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The Extended Phenotype
Convergence in Biology
EvolutionSince I've touched on the subject of evolution in many different places, I thought I'd write a little essay to tie them all together; and then, in the process, I realized I actually had something to say about it. Now I get to kill two birds with one stone!
When I say “evolution”, you probably think of biological evolution and the stupid controversies that surround it. That's all well and good … biological evolution is an important subject, well worth learning about, and also a key component of the scientific worldview. However, it's not the main thing I want to talk about here … I'm far more interested in evolution as a general principle. Biological evolution may be important, but the principle of evolution has a real and tangible presence in daily life. We are affected by it—we interact with, and live within, systems that run by evolution—and we can make effective use of it.
Now I guess I'd better explain the principle.
If there are things that reproduce, or that can be reproduced, and if they are subject to cycles of variation and selection, then the things will change over time so as to increase whatever quality the selection is based on. Given sufficient time, the quality will be maximized.
In biological evolution, the things are genes, the variation comes from sexual reproduction and mutation, and the selection is for things that survive long enough to reproduce. But, the things don't have to be genes, they can also be other things, like memes, human artifacts, or computer data. In that last case, the code that manipulates the data is (or was) called a genetic algorithm … an unfortunate name, since genes have nothing to do with it. I'd call it an evolutionary algorithm.
In human affairs, the principle of evolution goes by the name “trial and error”. That's how I arrived at my current routine, for example: by trying different things, observing the results, and incorporating beneficial changes into the basic routine.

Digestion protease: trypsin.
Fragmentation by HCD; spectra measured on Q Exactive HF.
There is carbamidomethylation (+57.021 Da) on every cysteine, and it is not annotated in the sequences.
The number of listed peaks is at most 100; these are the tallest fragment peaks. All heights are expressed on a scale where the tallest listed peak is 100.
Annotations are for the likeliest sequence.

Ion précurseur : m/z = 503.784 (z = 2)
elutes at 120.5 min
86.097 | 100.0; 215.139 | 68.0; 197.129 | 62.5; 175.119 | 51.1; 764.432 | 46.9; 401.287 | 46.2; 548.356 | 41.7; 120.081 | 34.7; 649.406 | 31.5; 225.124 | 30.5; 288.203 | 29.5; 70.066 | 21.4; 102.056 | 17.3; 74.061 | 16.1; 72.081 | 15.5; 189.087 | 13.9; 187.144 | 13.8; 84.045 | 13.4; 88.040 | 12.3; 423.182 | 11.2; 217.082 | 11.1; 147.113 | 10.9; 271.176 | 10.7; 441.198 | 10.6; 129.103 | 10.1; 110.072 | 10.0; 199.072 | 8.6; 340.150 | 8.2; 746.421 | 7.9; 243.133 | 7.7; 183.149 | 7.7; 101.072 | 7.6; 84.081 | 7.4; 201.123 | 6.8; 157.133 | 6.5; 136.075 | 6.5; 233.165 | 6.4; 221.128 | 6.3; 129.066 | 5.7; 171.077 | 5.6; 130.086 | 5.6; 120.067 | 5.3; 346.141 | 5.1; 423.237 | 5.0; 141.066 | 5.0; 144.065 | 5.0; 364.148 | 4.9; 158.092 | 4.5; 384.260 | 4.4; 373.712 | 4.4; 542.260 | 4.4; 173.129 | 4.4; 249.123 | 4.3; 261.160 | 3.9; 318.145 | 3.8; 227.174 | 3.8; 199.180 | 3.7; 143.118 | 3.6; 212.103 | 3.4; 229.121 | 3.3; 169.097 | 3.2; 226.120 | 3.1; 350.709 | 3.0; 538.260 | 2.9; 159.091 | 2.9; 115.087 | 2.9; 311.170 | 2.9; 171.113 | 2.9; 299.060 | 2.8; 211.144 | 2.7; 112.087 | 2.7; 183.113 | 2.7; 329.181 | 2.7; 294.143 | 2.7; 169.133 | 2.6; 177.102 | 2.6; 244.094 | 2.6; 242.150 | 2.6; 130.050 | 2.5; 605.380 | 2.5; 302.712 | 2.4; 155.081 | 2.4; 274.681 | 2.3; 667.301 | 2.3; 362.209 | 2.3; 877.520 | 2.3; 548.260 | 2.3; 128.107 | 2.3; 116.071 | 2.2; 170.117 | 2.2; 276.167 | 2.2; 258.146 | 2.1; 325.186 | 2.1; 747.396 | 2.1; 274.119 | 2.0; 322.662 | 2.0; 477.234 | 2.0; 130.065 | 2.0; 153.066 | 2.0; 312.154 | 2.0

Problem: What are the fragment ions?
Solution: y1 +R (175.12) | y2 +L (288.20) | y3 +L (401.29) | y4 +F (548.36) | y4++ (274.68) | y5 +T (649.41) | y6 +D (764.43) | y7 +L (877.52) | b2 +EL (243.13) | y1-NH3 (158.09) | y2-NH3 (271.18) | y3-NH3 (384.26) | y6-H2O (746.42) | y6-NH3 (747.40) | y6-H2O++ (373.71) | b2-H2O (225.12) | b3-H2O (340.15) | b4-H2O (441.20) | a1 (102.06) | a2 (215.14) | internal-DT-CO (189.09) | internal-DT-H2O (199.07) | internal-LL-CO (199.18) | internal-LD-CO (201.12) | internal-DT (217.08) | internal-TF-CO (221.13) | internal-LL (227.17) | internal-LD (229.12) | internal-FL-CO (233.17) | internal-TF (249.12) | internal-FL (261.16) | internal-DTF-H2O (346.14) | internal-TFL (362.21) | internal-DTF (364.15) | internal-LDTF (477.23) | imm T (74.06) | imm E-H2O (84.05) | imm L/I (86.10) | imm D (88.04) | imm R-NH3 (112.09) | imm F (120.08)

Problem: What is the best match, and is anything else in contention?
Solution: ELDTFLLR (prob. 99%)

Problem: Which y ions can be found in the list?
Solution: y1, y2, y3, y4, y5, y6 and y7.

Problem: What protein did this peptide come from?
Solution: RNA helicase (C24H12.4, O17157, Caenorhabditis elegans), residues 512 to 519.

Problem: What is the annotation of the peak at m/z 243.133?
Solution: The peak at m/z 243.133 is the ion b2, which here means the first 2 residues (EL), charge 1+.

Another name the principle goes by is “hill climbing”. To see where that comes from, first we have to think about the space of all possible variations. The essay Different Kinds of Sameness will give you the right idea; if it helps, strategy space is also a space of variations. In most cases, the space of variations is monstrously infinite-dimensional, but here we want to imagine that it's two-dimensional, a horizontal plane. With that done, we can construct a curved surface by defining the height above each point of the plane to be the quality of the corresponding variation. That gives us a nice topographic map, the graph of the quality function.
Now we can see how evolution looks like hill climbing. We start with a bunch of whatever things are evolving … we can think of that as a cluster of points on the quality surface. Variation makes the points divide and scatter, then selection gets rid of the low-lying ones; the net effect is that the cluster seems to move uphill.
The same mental image makes it easy to understand one of the most important characteristics of evolution, which is that it finds local maxima, not global ones. In some sense that's a weakness, but a weakness you understand is really just a fact to take account of … that's a more general statement of the principle Don't Fight Your Mind. Anyway, since the cluster of points moves in the local uphill direction, and not necessarily toward the nearest or largest hill, evolution is also sometimes called “gradient following”.
That's everything I wanted to say about the principle of evolution; all that's left is to point you toward related thoughts and essays.
Although I didn't have much to say about it here, biological evolution has come up in a few places, and is certainly related to evolution in general. If you're completely unfamiliar with it, I recommend the book The Blind Watchmaker as a good starting point. As for essays, well, there's Genetic Takeover, which is about a particular theory of how life might have begun, and also the essay Vision and its subessays, which mention (in passing) some aspects of biological evolution.
The essay Evolutionarily Stable Strategies and its subessays are about strategies, which are things that can be implemented in either hardware (genes) or software (memes). For more about hardware and software, see The Grand Analogy.
Since the big difference between the words “meme” and “idea” is the emphasis on the fact that memes replicate and evolve, pretty much everything about memes is also indirectly about evolution. And, I've written a lot about memes! Most of it is filed under Memes, as you'd expect; the rest you should be able to find by following links. If you want a starting point, you might try Memetic Engineering; that's a favorite of mine.
Finally, let me clarify something I said earlier: “we interact with, and live within, systems that run by evolution”. For the systems we interact with, I was thinking of things that carry memes, like newspapers and the internet; and for the systems we live within, I was thinking of superorganisms.
If you've read all this, and still not had enough, I saved a bit of evolution humor for last.
Age of Transportation, The
Different Kinds of Sameness
In Other Contexts
Separation Effect, The
@ September (2004)